03.RESTful Web Services


RESTful Web Services


More recently, REpresentational State Transfer (RESTful) Web services have been regaining popularity, particularly with Internet companies. These also meet the W3C definition, and are often better integrated with Hypertext Transfer Protocol (HTTP) than SOAP-based services. They do not require XML messages or WSDL service-API definitions.
http://en.wikipedia.org/wiki/Restful
"REST" redirects here. For other uses, see Rest.

JavaEE.6.JSR-311.JAX-RS.1001.RESTful Web Services



Representational state transfer (REST) is a style of software architecture for distributed hypermedia systems such as the World Wide Web. As such, it is not strictly a method for building "web services." The terms "representational state transfer" and "REST" were introduced in 2000 in the doctoral dissertation of Roy Fielding,[1] one of the principal authors of the Hypertext Transfer Protocol (HTTP) specification.

REST refers in the strictest sense to a collection of network architecture principles which outline how resources are defined and addressed. The term is often used more loosely to describe any simple interface which transmits domain-specific data over HTTP without an additional messaging layer such as SOAP or session tracking via HTTP cookies. These two meanings can conflict as well as overlap. It is possible to design a software system in accordance with Fielding's REST architectural style without using HTTP and without interacting with the World Wide Web.[2] It is also possible to design simple XML+HTTP interfaces which do not conform to REST principles, and instead follow a model of remote procedure call. The difference between the uses of the term "REST" therefore causes some confusion in technical discussions.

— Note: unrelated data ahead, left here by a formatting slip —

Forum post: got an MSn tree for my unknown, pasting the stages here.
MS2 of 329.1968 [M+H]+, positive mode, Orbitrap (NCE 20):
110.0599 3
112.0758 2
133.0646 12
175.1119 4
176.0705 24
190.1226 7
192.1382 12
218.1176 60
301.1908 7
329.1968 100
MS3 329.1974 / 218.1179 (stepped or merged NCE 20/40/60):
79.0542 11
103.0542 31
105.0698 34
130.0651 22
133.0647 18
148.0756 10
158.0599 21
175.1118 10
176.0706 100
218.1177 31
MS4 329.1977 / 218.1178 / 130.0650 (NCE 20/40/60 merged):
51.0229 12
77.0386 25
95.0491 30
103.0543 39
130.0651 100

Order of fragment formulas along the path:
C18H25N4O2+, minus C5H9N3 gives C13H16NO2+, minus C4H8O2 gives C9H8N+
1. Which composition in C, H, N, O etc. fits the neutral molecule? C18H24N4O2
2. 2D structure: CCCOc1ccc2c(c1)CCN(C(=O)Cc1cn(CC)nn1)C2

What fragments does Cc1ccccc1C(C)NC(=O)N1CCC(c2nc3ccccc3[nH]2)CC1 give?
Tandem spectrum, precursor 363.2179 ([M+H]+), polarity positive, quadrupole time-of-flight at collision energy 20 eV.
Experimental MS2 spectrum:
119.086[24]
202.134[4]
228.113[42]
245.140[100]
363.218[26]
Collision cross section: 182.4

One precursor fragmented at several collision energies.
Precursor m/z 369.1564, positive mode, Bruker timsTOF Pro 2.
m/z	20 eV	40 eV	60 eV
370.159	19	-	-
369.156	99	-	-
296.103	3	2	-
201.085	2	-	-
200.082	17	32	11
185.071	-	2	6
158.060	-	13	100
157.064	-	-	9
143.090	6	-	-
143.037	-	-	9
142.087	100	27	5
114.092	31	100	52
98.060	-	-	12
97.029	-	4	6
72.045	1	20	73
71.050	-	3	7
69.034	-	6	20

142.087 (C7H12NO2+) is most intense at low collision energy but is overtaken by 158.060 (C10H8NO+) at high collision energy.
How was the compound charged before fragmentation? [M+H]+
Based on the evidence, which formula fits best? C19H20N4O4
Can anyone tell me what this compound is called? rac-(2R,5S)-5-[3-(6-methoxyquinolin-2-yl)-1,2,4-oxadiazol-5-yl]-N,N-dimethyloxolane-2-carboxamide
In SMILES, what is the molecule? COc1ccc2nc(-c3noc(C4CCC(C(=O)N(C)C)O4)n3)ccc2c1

Systems which follow Fielding's REST principles are often referred to as "RESTful".



WADL


The REST answer to WSDL
Web Application Description Language (WADL)

Subpages (1): JAX-RS RIs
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